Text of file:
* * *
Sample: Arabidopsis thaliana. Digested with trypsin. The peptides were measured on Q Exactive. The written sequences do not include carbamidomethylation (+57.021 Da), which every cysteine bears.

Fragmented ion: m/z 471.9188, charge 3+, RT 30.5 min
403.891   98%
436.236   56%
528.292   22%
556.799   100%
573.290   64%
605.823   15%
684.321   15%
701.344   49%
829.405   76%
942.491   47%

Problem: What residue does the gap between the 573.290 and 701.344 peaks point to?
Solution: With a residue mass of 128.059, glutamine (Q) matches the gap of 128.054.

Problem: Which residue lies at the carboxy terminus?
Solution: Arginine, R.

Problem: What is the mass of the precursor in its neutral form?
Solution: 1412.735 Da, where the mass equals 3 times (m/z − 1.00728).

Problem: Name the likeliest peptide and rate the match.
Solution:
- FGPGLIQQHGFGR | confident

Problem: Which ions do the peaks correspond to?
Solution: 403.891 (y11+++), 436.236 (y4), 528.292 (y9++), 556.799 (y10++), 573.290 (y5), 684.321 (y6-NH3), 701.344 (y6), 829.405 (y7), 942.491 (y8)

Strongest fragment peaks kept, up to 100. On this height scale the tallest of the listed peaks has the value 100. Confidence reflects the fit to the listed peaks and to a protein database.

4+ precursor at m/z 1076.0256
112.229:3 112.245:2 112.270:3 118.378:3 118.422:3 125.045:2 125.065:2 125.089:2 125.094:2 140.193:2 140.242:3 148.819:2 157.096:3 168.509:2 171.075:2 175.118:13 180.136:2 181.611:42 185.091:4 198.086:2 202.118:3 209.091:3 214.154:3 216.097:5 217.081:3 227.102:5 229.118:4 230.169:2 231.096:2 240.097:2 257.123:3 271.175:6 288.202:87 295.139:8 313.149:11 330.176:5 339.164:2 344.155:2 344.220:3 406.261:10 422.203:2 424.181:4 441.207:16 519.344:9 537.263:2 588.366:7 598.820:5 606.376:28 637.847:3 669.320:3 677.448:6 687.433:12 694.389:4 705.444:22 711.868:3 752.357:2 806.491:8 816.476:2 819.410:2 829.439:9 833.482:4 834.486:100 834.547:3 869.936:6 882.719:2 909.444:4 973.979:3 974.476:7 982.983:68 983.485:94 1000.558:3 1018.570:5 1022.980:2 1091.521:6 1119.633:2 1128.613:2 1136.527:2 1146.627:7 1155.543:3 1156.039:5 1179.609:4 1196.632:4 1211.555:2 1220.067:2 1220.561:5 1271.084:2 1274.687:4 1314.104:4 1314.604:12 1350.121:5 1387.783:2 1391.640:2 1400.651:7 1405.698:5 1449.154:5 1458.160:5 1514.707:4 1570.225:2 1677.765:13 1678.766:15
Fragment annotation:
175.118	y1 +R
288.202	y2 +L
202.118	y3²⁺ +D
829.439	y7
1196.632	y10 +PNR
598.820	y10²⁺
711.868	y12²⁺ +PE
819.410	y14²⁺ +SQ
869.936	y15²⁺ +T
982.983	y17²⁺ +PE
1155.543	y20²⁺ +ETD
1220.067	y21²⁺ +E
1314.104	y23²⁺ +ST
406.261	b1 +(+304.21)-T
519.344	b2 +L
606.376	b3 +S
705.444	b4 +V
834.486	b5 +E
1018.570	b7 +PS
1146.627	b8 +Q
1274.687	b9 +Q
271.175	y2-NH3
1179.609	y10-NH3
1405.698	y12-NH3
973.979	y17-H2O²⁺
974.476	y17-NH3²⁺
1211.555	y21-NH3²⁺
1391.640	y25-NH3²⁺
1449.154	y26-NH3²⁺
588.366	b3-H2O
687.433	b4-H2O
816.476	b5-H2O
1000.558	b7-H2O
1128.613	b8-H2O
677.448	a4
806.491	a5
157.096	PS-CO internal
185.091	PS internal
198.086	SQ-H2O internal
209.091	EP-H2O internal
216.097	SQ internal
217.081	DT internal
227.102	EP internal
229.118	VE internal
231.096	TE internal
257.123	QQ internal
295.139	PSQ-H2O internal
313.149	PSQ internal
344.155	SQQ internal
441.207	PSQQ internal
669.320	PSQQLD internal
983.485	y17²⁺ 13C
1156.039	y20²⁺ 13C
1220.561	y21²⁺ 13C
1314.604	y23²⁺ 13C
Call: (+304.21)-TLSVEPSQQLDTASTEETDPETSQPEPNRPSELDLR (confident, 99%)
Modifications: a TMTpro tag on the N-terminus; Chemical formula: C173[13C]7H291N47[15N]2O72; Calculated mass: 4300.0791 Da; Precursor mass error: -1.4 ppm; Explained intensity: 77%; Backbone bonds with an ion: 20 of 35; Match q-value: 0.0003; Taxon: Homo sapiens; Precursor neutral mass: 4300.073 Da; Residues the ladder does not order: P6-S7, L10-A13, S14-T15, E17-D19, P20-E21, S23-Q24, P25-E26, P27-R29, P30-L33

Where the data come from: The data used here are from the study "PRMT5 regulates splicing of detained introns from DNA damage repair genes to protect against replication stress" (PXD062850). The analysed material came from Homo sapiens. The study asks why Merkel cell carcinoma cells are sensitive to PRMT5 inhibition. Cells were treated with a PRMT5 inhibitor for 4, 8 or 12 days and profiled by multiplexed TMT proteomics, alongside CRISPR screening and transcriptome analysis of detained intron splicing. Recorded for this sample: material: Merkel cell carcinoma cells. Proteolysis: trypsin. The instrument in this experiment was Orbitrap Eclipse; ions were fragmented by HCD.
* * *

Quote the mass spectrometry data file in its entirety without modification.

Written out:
Sample: Arabidopsis thaliana. Digested with trypsin. The peptides were measured on Q Exactive. The written sequences do not include carbamidomethylation (+57.021 Da), which every cysteine bears.

Fragmented ion: m/z 471.9188, charge 3+, RT 30.5 min
403.891   98%
436.236   56%
528.292   22%
556.799   100%
573.290   64%
605.823   15%
684.321   15%
701.344   49%
829.405   76%
942.491   47%

Problem: What residue does the gap between the 573.290 and 701.344 peaks point to?
Solution: With a residue mass of 128.059, glutamine (Q) matches the gap of 128.054.

Problem: Which residue lies at the carboxy terminus?
Solution: Arginine, R.

Problem: What is the mass of the precursor in its neutral form?
Solution: 1412.735 Da, where the mass equals 3 times (m/z − 1.00728).

Problem: Name the likeliest peptide and rate the match.
Solution:
- FGPGLIQQHGFGR | confident

Problem: Which ions do the peaks correspond to?
Solution: 403.891 (y11+++), 436.236 (y4), 528.292 (y9++), 556.799 (y10++), 573.290 (y5), 684.321 (y6-NH3), 701.344 (y6), 829.405 (y7), 942.491 (y8)

Strongest fragment peaks kept, up to 100. On this height scale the tallest of the listed peaks has the value 100. Confidence reflects the fit to the listed peaks and to a protein database.

4+ precursor at m/z 1076.0256
112.229:3 112.245:2 112.270:3 118.378:3 118.422:3 125.045:2 125.065:2 125.089:2 125.094:2 140.193:2 140.242:3 148.819:2 157.096:3 168.509:2 171.075:2 175.118:13 180.136:2 181.611:42 185.091:4 198.086:2 202.118:3 209.091:3 214.154:3 216.097:5 217.081:3 227.102:5 229.118:4 230.169:2 231.096:2 240.097:2 257.123:3 271.175:6 288.202:87 295.139:8 313.149:11 330.176:5 339.164:2 344.155:2 344.220:3 406.261:10 422.203:2 424.181:4 441.207:16 519.344:9 537.263:2 588.366:7 598.820:5 606.376:28 637.847:3 669.320:3 677.448:6 687.433:12 694.389:4 705.444:22 711.868:3 752.357:2 806.491:8 816.476:2 819.410:2 829.439:9 833.482:4 834.486:100 834.547:3 869.936:6 882.719:2 909.444:4 973.979:3 974.476:7 982.983:68 983.485:94 1000.558:3 1018.570:5 1022.980:2 1091.521:6 1119.633:2 1128.613:2 1136.527:2 1146.627:7 1155.543:3 1156.039:5 1179.609:4 1196.632:4 1211.555:2 1220.067:2 1220.561:5 1271.084:2 1274.687:4 1314.104:4 1314.604:12 1350.121:5 1387.783:2 1391.640:2 1400.651:7 1405.698:5 1449.154:5 1458.160:5 1514.707:4 1570.225:2 1677.765:13 1678.766:15
Fragment annotation:
175.118	y1 +R
288.202	y2 +L
202.118	y3²⁺ +D
829.439	y7
1196.632	y10 +PNR
598.820	y10²⁺
711.868	y12²⁺ +PE
819.410	y14²⁺ +SQ
869.936	y15²⁺ +T
982.983	y17²⁺ +PE
1155.543	y20²⁺ +ETD
1220.067	y21²⁺ +E
1314.104	y23²⁺ +ST
406.261	b1 +(+304.21)-T
519.344	b2 +L
606.376	b3 +S
705.444	b4 +V
834.486	b5 +E
1018.570	b7 +PS
1146.627	b8 +Q
1274.687	b9 +Q
271.175	y2-NH3
1179.609	y10-NH3
1405.698	y12-NH3
973.979	y17-H2O²⁺
974.476	y17-NH3²⁺
1211.555	y21-NH3²⁺
1391.640	y25-NH3²⁺
1449.154	y26-NH3²⁺
588.366	b3-H2O
687.433	b4-H2O
816.476	b5-H2O
1000.558	b7-H2O
1128.613	b8-H2O
677.448	a4
806.491	a5
157.096	PS-CO internal
185.091	PS internal
198.086	SQ-H2O internal
209.091	EP-H2O internal
216.097	SQ internal
217.081	DT internal
227.102	EP internal
229.118	VE internal
231.096	TE internal
257.123	QQ internal
295.139	PSQ-H2O internal
313.149	PSQ internal
344.155	SQQ internal
441.207	PSQQ internal
669.320	PSQQLD internal
983.485	y17²⁺ 13C
1156.039	y20²⁺ 13C
1220.561	y21²⁺ 13C
1314.604	y23²⁺ 13C
Call: (+304.21)-TLSVEPSQQLDTASTEETDPETSQPEPNRPSELDLR (confident, 99%)
Modifications: a TMTpro tag on the N-terminus; Chemical formula: C173[13C]7H291N47[15N]2O72; Calculated mass: 4300.0791 Da; Precursor mass error: -1.4 ppm; Explained intensity: 77%; Backbone bonds with an ion: 20 of 35; Match q-value: 0.0003; Taxon: Homo sapiens; Precursor neutral mass: 4300.073 Da; Residues the ladder does not order: P6-S7, L10-A13, S14-T15, E17-D19, P20-E21, S23-Q24, P25-E26, P27-R29, P30-L33

Where the data come from: The data used here are from the study "PRMT5 regulates splicing of detained introns from DNA damage repair genes to protect against replication stress" (PXD062850). The analysed material came from Homo sapiens. The study asks why Merkel cell carcinoma cells are sensitive to PRMT5 inhibition. Cells were treated with a PRMT5 inhibitor for 4, 8 or 12 days and profiled by multiplexed TMT proteomics, alongside CRISPR screening and transcriptome analysis of detained intron splicing. Recorded for this sample: material: Merkel cell carcinoma cells. Proteolysis: trypsin. The instrument in this experiment was Orbitrap Eclipse; ions were fragmented by HCD.